This article is part of our Corner Report series.
This article will go game by game for the Sunday main slate looking at the top wide receivers from an offense and, based on the inside/outside and left/right splits in the alignment data of those receivers, identify the cornerbacks most likely to face them in man coverage. The corners named will parenthetically cite the rank of their coverage grade from Pro Football Focus from the 2019 season.
Receivers very rarely see the same corner every play, be it due to formational quirks or zone coverage calls by the defense, so a receiver's fortunes depend on much more than just the quality of the corner they're likely to see the most in a given game. Even against a bad corner, a good receiver can be denied the opportunity if the pass rush or something else outside his control complicates things. But it's part of the puzzle, and it's worth keeping track of.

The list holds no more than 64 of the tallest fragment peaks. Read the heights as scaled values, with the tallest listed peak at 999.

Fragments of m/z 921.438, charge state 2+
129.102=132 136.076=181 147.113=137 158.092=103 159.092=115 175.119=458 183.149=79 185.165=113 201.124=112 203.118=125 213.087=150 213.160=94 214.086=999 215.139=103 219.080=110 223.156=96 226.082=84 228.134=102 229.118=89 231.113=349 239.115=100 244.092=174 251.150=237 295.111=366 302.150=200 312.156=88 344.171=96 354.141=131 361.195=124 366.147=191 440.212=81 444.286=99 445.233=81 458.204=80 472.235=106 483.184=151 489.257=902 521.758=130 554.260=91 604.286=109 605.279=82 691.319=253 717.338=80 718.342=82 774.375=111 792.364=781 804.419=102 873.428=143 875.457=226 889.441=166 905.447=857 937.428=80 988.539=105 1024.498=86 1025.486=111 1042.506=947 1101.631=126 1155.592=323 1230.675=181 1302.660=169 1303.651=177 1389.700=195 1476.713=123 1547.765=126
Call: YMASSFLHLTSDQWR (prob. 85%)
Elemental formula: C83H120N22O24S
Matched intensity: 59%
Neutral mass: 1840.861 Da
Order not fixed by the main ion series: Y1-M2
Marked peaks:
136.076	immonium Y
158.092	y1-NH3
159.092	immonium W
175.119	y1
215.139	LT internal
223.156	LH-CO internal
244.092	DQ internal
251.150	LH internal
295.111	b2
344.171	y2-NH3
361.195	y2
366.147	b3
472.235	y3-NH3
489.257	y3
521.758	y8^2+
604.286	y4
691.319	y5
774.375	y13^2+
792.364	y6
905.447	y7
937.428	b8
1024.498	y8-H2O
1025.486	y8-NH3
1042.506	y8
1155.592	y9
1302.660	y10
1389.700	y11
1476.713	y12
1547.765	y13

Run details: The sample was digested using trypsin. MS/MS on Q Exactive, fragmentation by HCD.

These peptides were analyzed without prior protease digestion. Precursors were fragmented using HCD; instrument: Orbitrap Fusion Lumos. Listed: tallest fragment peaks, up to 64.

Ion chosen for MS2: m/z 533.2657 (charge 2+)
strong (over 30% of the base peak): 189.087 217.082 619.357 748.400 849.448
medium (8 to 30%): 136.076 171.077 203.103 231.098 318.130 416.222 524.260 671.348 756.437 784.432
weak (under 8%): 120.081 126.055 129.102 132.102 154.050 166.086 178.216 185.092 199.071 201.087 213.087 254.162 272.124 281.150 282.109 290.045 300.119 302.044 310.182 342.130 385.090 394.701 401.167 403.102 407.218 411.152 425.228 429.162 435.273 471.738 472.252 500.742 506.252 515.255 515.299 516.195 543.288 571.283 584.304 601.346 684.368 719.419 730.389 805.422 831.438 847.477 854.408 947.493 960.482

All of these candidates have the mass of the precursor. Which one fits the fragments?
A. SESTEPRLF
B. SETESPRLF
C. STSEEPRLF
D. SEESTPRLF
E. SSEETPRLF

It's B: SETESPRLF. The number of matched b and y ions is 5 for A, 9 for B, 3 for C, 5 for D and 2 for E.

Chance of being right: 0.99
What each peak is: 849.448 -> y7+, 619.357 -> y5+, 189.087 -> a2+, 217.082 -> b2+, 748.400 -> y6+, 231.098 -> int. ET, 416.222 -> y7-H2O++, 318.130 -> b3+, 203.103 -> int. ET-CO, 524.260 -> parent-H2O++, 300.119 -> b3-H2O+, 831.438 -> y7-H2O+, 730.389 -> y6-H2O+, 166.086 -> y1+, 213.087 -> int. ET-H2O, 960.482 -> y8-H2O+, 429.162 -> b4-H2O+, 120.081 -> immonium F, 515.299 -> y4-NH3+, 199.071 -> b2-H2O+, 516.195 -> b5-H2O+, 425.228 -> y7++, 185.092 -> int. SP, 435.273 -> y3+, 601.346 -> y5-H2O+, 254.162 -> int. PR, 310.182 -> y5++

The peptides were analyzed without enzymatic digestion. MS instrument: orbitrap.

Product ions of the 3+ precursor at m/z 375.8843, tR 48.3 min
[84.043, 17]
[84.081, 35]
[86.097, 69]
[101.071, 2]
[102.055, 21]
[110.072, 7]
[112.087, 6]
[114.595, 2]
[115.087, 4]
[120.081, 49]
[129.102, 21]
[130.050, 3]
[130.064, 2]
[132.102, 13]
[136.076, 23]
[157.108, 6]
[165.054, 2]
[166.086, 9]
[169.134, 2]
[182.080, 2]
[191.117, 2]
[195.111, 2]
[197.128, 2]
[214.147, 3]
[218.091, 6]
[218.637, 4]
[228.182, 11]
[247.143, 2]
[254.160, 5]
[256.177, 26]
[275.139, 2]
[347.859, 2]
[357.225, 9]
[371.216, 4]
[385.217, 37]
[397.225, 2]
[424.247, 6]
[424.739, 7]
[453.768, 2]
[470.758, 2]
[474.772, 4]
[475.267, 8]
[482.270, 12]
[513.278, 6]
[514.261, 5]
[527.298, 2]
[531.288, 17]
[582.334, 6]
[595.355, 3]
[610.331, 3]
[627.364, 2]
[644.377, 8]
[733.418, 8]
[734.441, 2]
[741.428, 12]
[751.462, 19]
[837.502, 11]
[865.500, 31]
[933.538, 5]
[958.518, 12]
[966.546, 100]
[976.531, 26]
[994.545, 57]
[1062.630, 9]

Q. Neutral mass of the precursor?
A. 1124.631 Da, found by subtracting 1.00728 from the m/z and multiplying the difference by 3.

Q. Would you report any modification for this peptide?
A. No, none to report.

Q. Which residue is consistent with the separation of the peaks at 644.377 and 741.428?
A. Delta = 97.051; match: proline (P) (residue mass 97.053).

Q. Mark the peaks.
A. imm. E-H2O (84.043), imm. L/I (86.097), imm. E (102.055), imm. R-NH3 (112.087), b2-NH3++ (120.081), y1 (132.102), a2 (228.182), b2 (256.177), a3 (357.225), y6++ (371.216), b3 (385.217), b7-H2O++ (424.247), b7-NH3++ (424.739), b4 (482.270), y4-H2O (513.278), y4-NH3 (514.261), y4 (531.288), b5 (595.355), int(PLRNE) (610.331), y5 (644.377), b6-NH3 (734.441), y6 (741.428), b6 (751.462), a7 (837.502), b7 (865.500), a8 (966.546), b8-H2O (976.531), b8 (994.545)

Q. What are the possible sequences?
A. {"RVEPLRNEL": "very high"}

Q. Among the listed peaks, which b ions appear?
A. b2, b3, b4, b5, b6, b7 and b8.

Receivers are left with an Upgrade, Downgrade, or Even verdict based on their projected matchup. This shouldn't be read as 'good' or 'bad' but rather a measured tweak from the receiver's baseline projection.
Atlanta vs Seattle
ATLANTA WIDE RECEIVERS
The Seahawks traditionally don't use a shadow corner, so the matchups for Julio Jones and Calvin Ridley should be determined by where they line up. In 2019 the Seahawks used Shaquill Griffin (76.0 PFF) on the left side, meaning he'll almost always face the right-most receiver. Quinton Dunbar (89.5 PFF), assuming he plays through his insane off-field legal